As students transition from high school to college, some may not know what to expect.
Campus tours are resources that help high school students gain a clear view of what they want.
The responsibilities of campus tour guides expands more than just memorizing meal plan prices or the names of the buildings.
Campus tour guides need to be equipped with training and experience before they go on to give their first tours. Erin Lauderdale, manager of tours at the university, elaborated on the training a tour guide must undergo.
“When we hire a tour guide, they go through an extensive training involving a lot of different pieces,” explained Lauderdale. “As a guideline, we give them a tourist script and a route, and that lets them know everything they need to include in their tour. The next step is we schedule a time they can shadow a tour guide and observe. Once they’ve observed, then we let them tag team a tour where they get to practice with another experienced tour guide, and then usually at that point, the person is ready to go out on campus and lead their own tours.”
Tour guides must not only know their routes and important information, but they must also be trained in customer engagement and be prepared to coordinate other campus events.
“We also focus on customer service training,” said Lauderdale. “You’re not just giving a tour. You need to know how to check with tourists, and they have to be able to answer different questions. They have a new title, ‘Event Specialist,’ because they not only give campus tours. They also work our own campus recruitment events including Lion Pride Preview, orientation and our Scholar’s Showcase.”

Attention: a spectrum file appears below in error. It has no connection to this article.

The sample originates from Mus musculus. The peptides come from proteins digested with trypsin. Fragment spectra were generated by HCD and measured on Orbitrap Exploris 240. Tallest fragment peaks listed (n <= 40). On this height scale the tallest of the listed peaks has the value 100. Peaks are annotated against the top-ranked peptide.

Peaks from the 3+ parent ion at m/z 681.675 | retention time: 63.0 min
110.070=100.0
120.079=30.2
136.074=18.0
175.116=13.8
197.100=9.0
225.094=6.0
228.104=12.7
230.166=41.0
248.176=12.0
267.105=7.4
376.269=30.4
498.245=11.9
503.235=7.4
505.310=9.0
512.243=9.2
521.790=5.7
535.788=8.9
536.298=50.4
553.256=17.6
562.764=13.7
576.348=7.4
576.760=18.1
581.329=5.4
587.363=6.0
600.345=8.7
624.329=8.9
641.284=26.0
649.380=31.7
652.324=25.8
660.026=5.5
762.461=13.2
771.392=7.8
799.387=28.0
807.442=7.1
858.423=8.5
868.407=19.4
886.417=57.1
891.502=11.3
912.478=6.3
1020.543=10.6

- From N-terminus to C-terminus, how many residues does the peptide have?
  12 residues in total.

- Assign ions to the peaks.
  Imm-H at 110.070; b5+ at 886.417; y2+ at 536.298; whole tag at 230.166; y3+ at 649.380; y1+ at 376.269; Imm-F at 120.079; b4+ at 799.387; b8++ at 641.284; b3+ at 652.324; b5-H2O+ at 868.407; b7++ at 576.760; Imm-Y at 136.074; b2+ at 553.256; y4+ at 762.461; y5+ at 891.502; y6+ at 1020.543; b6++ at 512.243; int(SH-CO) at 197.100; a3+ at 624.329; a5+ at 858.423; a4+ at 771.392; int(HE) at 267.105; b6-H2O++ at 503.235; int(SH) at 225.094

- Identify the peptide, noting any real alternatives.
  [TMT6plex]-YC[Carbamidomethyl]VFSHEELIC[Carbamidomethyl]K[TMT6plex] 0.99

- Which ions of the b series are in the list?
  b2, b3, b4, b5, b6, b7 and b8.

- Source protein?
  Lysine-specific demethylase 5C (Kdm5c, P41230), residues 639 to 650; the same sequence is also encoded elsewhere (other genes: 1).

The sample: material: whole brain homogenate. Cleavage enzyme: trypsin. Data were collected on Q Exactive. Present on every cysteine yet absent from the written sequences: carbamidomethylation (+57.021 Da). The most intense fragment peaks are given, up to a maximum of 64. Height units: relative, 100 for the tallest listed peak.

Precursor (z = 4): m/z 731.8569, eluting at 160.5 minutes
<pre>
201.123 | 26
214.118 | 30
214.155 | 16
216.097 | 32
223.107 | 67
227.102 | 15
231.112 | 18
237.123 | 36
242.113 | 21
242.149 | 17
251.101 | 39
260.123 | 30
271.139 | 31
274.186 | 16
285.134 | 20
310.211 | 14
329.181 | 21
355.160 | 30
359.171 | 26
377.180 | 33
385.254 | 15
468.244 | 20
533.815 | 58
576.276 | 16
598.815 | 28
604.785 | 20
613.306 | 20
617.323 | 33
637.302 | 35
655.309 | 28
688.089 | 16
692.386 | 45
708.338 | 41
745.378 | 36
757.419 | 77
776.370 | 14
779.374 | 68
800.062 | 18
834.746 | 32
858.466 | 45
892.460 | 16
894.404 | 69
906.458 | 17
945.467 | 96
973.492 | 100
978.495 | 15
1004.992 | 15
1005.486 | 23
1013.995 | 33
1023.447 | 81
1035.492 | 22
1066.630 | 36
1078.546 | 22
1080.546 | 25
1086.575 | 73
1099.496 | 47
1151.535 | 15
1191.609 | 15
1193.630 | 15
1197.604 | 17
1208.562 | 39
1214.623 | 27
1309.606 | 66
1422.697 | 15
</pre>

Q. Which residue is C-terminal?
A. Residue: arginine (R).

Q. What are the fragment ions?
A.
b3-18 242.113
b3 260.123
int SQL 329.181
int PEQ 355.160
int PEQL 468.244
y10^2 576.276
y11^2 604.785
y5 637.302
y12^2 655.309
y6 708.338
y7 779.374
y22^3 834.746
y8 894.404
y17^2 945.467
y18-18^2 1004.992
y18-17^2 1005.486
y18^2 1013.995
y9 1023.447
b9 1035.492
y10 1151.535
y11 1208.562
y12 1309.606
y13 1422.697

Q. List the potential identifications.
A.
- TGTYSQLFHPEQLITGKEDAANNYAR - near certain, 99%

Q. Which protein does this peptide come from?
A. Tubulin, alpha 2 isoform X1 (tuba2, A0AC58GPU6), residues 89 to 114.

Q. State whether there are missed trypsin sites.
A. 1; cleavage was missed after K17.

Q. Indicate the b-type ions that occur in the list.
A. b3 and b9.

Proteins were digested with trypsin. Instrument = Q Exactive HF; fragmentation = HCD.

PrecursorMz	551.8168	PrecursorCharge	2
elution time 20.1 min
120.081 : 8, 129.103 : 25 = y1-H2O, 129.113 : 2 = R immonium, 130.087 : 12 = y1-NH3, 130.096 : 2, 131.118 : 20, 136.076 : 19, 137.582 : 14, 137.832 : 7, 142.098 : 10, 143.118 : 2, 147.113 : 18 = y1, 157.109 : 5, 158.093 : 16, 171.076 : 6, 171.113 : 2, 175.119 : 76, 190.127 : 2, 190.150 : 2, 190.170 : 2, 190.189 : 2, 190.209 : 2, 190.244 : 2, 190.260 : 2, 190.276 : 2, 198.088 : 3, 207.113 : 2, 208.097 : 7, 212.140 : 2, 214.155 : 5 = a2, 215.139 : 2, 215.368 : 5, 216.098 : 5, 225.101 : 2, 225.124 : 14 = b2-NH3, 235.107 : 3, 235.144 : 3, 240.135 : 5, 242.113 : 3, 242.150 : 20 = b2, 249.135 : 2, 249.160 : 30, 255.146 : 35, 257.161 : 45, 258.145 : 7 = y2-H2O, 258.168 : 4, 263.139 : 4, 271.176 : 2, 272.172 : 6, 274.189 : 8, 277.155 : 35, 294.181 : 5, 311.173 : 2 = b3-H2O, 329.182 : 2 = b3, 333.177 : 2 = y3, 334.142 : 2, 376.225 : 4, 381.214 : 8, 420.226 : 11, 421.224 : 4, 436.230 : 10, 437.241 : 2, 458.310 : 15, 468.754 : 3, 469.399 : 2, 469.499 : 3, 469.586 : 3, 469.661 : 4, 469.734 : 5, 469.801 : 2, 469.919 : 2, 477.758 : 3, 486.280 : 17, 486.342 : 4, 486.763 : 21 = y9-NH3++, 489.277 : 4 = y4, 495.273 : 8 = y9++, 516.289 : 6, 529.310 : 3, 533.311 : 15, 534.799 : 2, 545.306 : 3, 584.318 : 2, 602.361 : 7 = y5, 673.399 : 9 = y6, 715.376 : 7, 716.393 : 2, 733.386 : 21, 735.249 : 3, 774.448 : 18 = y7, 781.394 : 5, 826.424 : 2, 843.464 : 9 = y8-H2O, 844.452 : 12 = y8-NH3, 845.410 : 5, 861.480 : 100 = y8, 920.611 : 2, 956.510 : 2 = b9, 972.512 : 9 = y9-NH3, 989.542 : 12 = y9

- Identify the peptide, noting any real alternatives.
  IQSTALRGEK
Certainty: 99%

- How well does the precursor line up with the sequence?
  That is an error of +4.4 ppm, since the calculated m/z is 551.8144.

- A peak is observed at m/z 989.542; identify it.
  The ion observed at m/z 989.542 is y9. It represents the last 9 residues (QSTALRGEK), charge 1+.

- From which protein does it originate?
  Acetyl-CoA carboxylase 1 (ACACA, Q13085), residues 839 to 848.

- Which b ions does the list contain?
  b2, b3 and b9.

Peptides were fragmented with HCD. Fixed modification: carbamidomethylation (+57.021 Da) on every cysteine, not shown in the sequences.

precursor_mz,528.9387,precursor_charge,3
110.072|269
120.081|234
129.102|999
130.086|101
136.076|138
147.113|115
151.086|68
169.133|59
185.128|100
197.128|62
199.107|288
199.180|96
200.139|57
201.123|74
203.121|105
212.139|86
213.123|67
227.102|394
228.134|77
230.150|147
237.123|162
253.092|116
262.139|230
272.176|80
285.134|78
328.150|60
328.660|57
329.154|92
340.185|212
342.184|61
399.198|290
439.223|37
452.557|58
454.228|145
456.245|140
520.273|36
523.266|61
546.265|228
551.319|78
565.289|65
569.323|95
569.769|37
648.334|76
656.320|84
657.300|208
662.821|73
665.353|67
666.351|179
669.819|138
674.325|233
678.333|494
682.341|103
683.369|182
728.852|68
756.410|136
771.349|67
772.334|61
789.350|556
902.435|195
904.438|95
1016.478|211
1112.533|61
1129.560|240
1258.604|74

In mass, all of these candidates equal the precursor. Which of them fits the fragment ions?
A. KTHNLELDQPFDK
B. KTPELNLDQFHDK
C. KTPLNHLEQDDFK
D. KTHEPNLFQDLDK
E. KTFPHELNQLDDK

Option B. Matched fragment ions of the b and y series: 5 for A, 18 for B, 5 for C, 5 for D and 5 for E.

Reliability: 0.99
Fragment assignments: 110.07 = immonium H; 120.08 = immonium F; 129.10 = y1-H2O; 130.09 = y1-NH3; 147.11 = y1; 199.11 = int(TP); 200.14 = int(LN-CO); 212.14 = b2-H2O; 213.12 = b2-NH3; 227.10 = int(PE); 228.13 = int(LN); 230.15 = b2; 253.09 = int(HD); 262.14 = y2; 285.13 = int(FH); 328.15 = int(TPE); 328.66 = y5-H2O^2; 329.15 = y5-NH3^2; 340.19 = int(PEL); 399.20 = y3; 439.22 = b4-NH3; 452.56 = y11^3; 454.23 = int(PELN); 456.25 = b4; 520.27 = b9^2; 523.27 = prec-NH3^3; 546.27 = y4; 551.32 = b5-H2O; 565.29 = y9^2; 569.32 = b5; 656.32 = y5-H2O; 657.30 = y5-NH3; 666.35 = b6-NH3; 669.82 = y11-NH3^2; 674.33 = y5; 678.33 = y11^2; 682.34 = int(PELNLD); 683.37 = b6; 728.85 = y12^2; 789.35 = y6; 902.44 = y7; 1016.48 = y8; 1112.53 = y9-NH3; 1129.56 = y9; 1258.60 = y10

While a wide array of people can become tour guides, the job calls for people with certain traits. Lauderdale elaborates on what candidates make the best fit for the position.
“We look for students involved in at least one other organization,” described Lauderdale. “We want to see that they have a lot of Southeastern pride and that they’re able to speak well in front of other people. We look for people that are really friendly and want to help people.”
The task of being a campus tour guide often sparks interest in people that are passionate about connecting with and inspiring others. Claire Krousel, a freshman nursing major, elaborated on what she loves about the experience.
“I like that I get to meet new people every tour and connect with them and persuade their decision on where they want to go to college,” said Krousel.
Giving campus tours can put pressure on the guides, as they have the ability to alter a student’s decision on where they pursue their degrees. However, DeJuan James, a junior elementary education major, sees this as a valuable opportunity.
“Some will come by and have another college in mind already, or Southeastern is last on their list, and it prides me to know that after I gave them a tour, students have really reconsidered and given Southeastern a second chance,” shared James. “Some students I gave tours to I’ll see around campus, and they’ll remember me.”
For Gabrielle Ducote, a sophomore tour guide, the biggest reward of her job is seeing the effect she has on other people.
“It’s cool to see a school group come and not want to be here, ‘cause they want to be on a different field trip, but then as you go through the tour, you start joking with them and talking to them, seeing their eyes light up and they realize, ‘I can come to this school,’” said Ducote. “I can be that person on campus doing a tour, or be that person selling cookies or something. Like they can see themselves here.”
To find out more information regarding tour guide opportunities, email [email protected]